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What’s the problem?

Urgent action is needed to combat sexism in schools. Research commissioned by UK Feminista and the National Education Union has revealed that sexual harassment, sexist language and gender stereotyping are commonplace in school settings. This has to change.

“Boys often lift skirts up and whistle and treat girls in a sexual manner and nothing gets done about it.”

– Female student, cited in “It’s just everywhere” report by UK Feminista and the National Education Union

Sexual harassment

Over a third (37%) of female students in mixed-sex secondary schools have been sexually harassed while at school.

The problem

Sexual harassment is unwanted behaviour of a sexual nature which: violates a person’s dignity; intimidates, degrades or humiliates someone; or creates a hostile or offensive environment. It can include verbal, non-verbal or physical acts – such as sexual comments, taking ‘up-skirt’ photographs or unwanted sexual touching. Sexual harassment is gendered, the majority of cases involving boys targeting girls.

17% of primary school teachers have witnessed sexual harassment in their school, while almost one in three teachers in mixed-sex secondary schools witness it on at least a weekly basis. Despite this, only 14% of students who have experienced sexual harassment reported it to a teacher.

Solution

Schools should operate a zero-tolerance approach to sexual harassment. This requires a clear policy and procedures for preventing and responding to incidents of sexual harassment, with support and sanctions consistently applied. Every teacher and student should be: aware of what sexual harassment is; clear on how the school views and responds to sexual harassment; and confident that reports of sexual harassment will be taken seriously. Initiatives to prevent sexual harassment should form part of a ‘whole school approach’ to tackling sexism. Find out more.

“You often hear boys being told to ‘man up’ or ‘not be such a girl’ because people think being called a girl is an insult.”

– Female student, cited in “It’s just everywhere” report by UK Feminista and the National Education Union

Sexist language

Over a quarter (29%) of teachers in mixed-sex secondary schools say they hear sexist language in school on a daily basis.

The problem

The use of sexist, misogynist language – which denigrates girls and femaleness – is commonplace in schools. This language typically associates negative characteristics with being female (“you throw like a girl”) and more positive characteristics with being male (“man-up”). Over half (54%) of female students and a third of male students (34%) say they have witnessed someone using sexist language at school. The normalised and often casual use of language that denigrates girls/femaleness creates a conducive context for sexist attitudes and behaviours – including sexual harassment.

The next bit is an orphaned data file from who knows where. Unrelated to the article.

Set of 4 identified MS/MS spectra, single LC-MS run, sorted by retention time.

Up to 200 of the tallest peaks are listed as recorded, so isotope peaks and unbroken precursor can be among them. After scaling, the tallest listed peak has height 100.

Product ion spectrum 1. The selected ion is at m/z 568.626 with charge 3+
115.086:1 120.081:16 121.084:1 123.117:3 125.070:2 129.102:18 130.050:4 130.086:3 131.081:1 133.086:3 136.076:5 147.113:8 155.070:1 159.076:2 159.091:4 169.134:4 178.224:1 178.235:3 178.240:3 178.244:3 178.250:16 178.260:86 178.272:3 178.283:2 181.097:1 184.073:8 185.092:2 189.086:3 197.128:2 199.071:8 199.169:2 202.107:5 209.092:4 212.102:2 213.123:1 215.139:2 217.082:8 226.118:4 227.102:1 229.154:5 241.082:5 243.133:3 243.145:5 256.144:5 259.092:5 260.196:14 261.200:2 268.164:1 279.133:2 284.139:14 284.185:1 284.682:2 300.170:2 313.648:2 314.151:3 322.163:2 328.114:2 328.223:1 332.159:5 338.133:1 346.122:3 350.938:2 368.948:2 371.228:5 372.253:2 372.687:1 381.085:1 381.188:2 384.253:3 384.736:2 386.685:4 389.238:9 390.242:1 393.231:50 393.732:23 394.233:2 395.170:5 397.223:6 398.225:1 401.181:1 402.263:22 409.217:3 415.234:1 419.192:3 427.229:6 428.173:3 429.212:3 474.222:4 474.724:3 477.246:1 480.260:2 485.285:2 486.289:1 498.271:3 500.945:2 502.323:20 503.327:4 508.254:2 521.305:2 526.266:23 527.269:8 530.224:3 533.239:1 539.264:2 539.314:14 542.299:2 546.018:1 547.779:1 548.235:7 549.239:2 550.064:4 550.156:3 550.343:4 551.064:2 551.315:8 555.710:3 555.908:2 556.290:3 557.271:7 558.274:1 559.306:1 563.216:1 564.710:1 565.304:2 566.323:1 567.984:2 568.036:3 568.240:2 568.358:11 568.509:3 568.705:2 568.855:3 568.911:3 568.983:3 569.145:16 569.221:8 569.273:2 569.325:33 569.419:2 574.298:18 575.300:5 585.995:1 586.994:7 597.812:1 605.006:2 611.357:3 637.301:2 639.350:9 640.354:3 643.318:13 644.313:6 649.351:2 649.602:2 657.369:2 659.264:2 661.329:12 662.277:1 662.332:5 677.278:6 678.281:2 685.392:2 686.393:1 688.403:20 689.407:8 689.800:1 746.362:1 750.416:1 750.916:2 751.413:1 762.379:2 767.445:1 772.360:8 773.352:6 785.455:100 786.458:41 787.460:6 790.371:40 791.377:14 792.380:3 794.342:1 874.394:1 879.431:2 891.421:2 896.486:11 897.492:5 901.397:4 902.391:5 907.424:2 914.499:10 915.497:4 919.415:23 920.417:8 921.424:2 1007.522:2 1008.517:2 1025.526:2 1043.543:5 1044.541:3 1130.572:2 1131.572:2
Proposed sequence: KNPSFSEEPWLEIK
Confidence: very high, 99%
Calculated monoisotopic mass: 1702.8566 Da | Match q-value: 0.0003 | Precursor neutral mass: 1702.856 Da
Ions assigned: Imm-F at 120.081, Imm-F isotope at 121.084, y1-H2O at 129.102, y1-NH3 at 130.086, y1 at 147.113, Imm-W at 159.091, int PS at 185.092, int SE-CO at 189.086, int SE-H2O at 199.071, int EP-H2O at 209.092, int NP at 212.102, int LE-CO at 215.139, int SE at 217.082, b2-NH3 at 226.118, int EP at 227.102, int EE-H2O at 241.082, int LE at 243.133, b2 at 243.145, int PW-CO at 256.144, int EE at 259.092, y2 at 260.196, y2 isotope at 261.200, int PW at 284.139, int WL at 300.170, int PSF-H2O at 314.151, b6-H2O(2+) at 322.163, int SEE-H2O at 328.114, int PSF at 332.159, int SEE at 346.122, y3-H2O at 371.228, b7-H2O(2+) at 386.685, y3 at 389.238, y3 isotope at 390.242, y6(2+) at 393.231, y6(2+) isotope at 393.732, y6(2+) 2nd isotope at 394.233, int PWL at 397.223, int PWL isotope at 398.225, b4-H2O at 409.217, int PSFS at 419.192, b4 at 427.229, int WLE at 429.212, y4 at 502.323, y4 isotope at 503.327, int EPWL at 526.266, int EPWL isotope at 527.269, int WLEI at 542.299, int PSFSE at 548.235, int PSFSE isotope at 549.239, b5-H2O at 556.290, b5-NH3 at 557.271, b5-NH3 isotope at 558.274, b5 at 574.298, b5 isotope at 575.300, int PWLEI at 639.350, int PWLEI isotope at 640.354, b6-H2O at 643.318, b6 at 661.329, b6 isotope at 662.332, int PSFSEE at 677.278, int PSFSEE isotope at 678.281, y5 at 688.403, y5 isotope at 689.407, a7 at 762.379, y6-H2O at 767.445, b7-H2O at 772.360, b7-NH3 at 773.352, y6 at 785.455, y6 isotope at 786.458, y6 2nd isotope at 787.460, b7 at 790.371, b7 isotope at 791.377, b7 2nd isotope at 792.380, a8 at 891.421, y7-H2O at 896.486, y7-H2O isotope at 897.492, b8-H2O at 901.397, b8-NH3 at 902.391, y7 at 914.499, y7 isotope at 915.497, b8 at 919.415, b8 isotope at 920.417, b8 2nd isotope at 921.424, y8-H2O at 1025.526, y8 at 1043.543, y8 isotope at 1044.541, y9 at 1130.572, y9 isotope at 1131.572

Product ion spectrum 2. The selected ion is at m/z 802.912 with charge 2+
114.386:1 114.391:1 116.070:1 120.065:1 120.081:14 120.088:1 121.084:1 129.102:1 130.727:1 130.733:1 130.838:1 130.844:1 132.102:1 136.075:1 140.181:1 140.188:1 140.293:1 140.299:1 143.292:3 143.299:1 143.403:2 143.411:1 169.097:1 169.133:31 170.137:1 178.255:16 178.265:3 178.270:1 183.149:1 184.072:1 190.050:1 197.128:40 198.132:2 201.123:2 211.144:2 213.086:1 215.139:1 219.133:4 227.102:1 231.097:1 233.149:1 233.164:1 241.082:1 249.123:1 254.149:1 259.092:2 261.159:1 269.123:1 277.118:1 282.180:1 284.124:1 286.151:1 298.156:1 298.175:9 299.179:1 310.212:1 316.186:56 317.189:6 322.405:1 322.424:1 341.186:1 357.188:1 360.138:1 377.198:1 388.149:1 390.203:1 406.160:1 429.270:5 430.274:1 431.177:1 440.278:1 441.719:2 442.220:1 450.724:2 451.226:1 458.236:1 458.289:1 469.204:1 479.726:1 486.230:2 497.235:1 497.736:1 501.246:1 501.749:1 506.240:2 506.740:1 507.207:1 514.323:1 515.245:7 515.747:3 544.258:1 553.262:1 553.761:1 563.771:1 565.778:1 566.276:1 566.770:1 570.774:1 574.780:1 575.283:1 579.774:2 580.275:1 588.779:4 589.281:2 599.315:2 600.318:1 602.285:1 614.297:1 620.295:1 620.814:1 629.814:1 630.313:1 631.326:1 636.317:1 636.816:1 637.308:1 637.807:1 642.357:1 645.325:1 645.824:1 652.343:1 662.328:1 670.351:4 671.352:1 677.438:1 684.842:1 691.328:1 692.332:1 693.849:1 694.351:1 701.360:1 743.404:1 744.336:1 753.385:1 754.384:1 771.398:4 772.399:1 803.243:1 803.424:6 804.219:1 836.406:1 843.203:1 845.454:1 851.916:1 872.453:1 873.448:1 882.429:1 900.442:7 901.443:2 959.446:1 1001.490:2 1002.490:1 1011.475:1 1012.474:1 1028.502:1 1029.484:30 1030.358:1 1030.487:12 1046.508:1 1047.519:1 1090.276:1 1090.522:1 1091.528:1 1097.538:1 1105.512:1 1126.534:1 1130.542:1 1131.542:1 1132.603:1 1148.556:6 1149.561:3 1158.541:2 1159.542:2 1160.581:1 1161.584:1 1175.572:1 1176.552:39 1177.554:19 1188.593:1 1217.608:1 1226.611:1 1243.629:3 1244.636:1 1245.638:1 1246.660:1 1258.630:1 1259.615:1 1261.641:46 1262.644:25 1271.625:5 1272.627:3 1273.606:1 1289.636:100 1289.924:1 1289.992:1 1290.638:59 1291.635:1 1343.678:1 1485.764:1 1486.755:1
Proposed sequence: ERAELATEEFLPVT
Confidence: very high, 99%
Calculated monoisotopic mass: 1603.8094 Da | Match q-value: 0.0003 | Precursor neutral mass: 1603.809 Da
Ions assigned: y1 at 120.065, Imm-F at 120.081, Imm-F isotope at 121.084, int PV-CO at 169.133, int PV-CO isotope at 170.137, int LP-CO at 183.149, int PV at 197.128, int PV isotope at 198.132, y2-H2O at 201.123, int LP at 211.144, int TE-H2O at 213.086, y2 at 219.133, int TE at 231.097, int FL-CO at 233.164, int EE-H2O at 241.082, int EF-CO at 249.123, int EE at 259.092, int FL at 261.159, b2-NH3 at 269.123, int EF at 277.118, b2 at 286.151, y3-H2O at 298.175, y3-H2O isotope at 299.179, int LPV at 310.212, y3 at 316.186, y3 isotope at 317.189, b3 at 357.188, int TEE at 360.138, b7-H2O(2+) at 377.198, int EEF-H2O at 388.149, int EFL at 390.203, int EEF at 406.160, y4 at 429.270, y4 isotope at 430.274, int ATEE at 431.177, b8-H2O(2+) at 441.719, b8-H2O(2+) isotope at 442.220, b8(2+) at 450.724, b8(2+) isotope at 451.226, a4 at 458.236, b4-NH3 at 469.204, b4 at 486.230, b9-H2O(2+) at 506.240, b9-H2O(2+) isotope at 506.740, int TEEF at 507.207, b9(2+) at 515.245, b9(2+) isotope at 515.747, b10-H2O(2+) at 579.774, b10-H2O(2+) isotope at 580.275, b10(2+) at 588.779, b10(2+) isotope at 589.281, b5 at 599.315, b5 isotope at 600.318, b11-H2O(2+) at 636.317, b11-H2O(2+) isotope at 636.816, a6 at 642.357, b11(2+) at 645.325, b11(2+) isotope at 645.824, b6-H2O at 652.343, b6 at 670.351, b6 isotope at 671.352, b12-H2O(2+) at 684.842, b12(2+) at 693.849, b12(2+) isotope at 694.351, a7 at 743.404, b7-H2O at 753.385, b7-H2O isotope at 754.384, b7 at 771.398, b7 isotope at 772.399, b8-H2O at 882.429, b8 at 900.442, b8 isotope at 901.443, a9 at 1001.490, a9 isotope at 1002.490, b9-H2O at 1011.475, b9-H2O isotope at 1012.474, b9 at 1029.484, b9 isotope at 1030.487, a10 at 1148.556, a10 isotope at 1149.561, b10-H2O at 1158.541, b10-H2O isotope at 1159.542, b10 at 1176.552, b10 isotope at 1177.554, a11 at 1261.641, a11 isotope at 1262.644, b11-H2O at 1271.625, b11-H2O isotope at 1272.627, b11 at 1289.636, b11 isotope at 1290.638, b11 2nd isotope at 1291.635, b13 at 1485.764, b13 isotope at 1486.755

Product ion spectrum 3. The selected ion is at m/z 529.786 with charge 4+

Solution

All teachers should understand what sexist language is, what impact it has, and feel confident about how to tackle it. This can be achieved through training and staff discussions. Individual incidents of sexist language should be consistently challenged. Where appropriate, incidents may be used as ‘teachable moments’ – opportunities for class-wide discussions and learning about sexist language and the impact it has. Challenging sexist language should form part of a ‘whole school approach’ to tackling sexism. Find out more.

“Teachers painting children’s nails at the Christmas fair commented negatively / implying in a humorous way how this was a strange thing to do when a boy asked for his nails to be painted.”

– Primary school teacher, cited in “It’s just everywhere” report by UK Feminista and the National Education Union

Gender stereotyping

A quarter (25%) of secondary school teachers say they witness gender stereotyping and discrimination in their school on a daily basis.

The problem

Gender stereotyping reinforces distinct ideas about what is expected and acceptable behaviour from women and men, boys and girls – like the notion that women are weak and over-emotional, while men are strong and brave. These sex-role stereotypes can have a deeply harmful impact, placing arbitrary limits on children while fuelling prejudice and discrimination. Stereotypes are communicated and reinforced from an early age. Over a third (34%) of primary school teachers say they witness gender stereotyping in their school on at least a weekly basis.

Solution

Schools should be committed to challenging sex-role stereotypes as part of a whole school approach to tackling sexism. All teachers should be supported through training and guidance to understand what gender stereotypes are, what impact they have and how they can be effectively challenged. Stereotypes can be challenged through the resources students use, the activities they do, the visual environment they see each day and the discussions they have with teachers and peers.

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